While I still very strongly recommend you limit your MLM involvement to companies that complement your online branding, I do think it’s worth at least looking at a few different product lines, and then determining whether or not you can, at some point, join more than one as you build your audience and your teams.
First decide whether you’re fine with just one company or would eventually like to work with more. Then start with just one, so you don’t spread your messaging thin and lose focus. Only get into another company when you can leverage your earnings, and followers, to do so.
Finally, and most importantly, know and understand the product. Company literature will provide you with all the information you should need on what’s available and what it does. However, MLMs are notorious for overhyping, and sometimes overpricing, their products. There has to be a very good reason for people to buy it, and you will be associated with that reasoning.
Understand how the product works, and why it’s an advantage over products you can buy cheaper at the store. Know what the actual science is, and make sure you’re not doing a snake oil routine. There are no magic bullets, so look past the excitement and enthusiasm and focus on real impact.
How to Approach Multi-Level Marketing as a Blogger
The associations I discussed earlier with pyramid and Ponzi schemes are exactly why the MLM industry has been working feverishly to change some of its terminology. Many companies are now using different terms to describe their business structure:
- Network Marketing
- Social Marketing
- Direct Sales
These are all valid descriptions, and something you should keep in mind when looking at MLM opportunities. Why? Because they give a clue as to how you should approach your marketing.
Network. Social. Direct.
Typically, successful sales are done person-to-person; which is why parties are such an industry standard. You get a bunch of people in the room, demonstrate the awesomeness of the products, and go for the sale.
Network. Social. Direct.
However, bloggers have the advantage of having an audience, and with a successful campaign of building an audience comes a unique opportunity to become the kind of influencer who typically does well with network marketing. After all, you know your audience trusts you. You know your audience is into the same kind of stuff you write about. If your MLM has a product line that aligns with those values, you’re probably in a good position.
THIS is why it’s important to make sure the company you choose has an online storefront. You want to treat your sales in this category as affiliate sales. When you recommend a product, you link it to your store, make the sale, and get a commission. That’s where your kickstart sales are going to come from. Make sure, however, that you are 100% transparent about the fact that you make a commission from those products. You want to stay FTC-compliant, and company-compliant (do the same with social media promotions, if you decide to use those).
I wouldn’t ever suggest you start off by hyping up the opportunity. It’s true you build your business by building your downline, but studies show that the most effective sales force is one that’s made up of the happiest customers. You want your readers in your sales funnel first. You can work on recruiting them into the business later.
Many companies also host in-home “parties.” Some have even adapted this strategy to social media by allowing online parties to occur. You get the same advantages and perks without having the restrictions of geography and time. We’ve run parties ourselves that have lasted 24 hours, allowing people in different time zones to participate. This is exactly the kind of thing you can promote to your email subscribers in order to maximize sales.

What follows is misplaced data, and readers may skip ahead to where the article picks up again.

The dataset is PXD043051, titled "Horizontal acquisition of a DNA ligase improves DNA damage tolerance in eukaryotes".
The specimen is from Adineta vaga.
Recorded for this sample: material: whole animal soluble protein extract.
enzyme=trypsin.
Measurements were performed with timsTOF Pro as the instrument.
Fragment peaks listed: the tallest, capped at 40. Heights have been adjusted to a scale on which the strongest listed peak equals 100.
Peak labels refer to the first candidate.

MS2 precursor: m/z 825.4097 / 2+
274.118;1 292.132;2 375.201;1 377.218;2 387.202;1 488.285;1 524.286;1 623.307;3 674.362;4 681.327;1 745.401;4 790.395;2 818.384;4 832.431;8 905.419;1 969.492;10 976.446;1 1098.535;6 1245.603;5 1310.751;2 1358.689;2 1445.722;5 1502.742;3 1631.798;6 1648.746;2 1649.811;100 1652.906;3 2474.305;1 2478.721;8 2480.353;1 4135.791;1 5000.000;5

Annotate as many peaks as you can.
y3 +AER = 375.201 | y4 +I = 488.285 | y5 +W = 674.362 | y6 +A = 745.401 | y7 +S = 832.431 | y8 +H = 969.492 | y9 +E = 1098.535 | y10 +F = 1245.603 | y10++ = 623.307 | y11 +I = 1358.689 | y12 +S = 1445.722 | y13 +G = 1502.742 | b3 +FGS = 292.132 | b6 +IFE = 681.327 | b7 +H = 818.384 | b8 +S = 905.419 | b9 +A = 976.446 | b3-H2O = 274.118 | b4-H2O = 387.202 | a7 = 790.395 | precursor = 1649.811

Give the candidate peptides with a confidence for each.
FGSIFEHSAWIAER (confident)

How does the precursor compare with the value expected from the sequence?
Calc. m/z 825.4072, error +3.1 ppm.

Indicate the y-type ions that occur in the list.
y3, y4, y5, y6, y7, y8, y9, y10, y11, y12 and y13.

How To Create a Downline
Everybody has this question, and I could easily create a course or two on how to actually build a downline for your business. However, there are a few simple principles you can probably get working on once you’ve started making sales.
First, don’t push your opportunity on social media or your blog. I know that sounds weird, but a lot of people will block your posts and stop reading if they think you?re only there to sign them up. Informative, useful content is why they follow you. Keep that as your most important guidepost.
Second, host a webinar. Make it clear that you’re going to be talking about how you make sales of products, and how you might be able to help them do the same. A good idea is to focus in on those people on your list you know have made purchases. With their contact info, invite them to your webinar. Use a separate email capture for the webinar itself, so you know who’s really in.
Following your webinar, you’ll have a good sense of who your key prospects are. With those key prospects, you’re going to provide very specific guidance: answer all of the questions you asked when researching your company. Make the product benefits as clear and honest as you possibly can, without overhyping things. Make it clear that you’re going to help them make sales (and then actually do help them make sales!). You’re now their team leader. Take on that role!
You can be a leader and a mentor to your team by providing training and motivation to those who join your business, either through a Facebook group, email newsletter, or even videos on password-protected blog posts. However you do it, always remember this:
- In MLM, you only make money if you sell products.
- In MLM, you only make SERIOUS money if your downline sells products.
Keep your team successful, and they’ll keep you successful.
Finally, don’t lose sight of this reality: when your team is successful, and they see you as a leader and mentor who helped deliver that success, they won’t just stick with you. They’ll tell their friends about you. If their friends sign up under them, great! But even if they don’t, your blog traffic will increase, your social media influence will increase, and even sales of your own products, courses, trainings, etc. will increase.
Multi-level, network, social, or direct marketing can open up a lot of doors for the home-based blogger. It’s a lucrative commissioned sales system, a fantastic side business, and a great opportunity for increasing authority and influence online. But do your homework, know what to look for in a company, and know your company’s rules. These are the tools that will serve you best as you make that leap into building additional income streams and becoming a true entrepreneur.